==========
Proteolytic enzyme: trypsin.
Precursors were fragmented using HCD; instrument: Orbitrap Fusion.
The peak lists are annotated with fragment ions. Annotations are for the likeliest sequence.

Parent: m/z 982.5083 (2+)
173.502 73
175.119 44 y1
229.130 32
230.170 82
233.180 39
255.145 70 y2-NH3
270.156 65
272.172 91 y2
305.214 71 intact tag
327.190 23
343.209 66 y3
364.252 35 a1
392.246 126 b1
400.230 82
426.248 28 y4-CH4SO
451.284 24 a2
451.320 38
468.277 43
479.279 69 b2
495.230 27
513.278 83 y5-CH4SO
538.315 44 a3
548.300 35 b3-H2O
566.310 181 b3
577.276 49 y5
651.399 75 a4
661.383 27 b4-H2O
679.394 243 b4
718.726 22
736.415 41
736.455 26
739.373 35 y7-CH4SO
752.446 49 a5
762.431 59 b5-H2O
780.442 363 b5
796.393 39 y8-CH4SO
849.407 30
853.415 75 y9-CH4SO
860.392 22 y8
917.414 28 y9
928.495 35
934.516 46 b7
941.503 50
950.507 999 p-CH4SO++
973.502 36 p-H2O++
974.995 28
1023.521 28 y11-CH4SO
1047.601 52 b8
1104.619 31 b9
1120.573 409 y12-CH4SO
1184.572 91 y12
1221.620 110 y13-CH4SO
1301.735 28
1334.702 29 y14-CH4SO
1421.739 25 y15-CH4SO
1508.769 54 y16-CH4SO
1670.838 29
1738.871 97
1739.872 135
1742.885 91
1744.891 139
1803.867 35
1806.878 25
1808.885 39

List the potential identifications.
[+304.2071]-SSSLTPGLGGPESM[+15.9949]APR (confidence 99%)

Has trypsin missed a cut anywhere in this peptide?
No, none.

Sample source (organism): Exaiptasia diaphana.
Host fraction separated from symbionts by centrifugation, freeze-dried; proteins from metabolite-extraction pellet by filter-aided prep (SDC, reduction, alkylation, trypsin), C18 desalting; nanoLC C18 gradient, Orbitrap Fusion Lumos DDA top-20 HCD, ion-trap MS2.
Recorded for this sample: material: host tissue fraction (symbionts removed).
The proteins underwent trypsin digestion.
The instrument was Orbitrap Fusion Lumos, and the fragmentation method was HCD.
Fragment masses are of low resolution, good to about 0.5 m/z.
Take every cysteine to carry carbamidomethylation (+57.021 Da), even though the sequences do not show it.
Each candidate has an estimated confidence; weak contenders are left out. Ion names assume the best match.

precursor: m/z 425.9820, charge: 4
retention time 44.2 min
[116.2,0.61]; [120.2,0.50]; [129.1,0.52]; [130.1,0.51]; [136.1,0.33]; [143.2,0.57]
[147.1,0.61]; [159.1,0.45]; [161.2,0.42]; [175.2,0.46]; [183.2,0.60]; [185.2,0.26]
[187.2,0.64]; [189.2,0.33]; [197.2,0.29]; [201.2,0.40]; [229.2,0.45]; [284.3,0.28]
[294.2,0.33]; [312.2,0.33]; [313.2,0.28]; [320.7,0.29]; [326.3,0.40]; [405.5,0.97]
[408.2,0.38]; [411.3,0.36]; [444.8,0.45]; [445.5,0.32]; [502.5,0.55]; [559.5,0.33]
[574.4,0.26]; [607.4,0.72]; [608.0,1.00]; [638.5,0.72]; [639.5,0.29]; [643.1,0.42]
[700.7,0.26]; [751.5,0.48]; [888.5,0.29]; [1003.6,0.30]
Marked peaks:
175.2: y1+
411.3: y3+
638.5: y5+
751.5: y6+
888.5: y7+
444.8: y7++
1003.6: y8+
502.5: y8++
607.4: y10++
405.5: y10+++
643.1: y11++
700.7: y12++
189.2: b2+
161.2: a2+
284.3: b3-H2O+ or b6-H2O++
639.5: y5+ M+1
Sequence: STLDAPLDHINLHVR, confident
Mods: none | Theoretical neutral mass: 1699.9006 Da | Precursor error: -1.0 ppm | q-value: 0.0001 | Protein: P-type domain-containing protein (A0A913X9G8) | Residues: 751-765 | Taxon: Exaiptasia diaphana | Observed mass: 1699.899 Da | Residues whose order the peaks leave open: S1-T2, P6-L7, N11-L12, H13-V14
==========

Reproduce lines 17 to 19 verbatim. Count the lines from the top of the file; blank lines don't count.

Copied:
392.246 126 b1
400.230 82
426.248 28 y4-CH4SO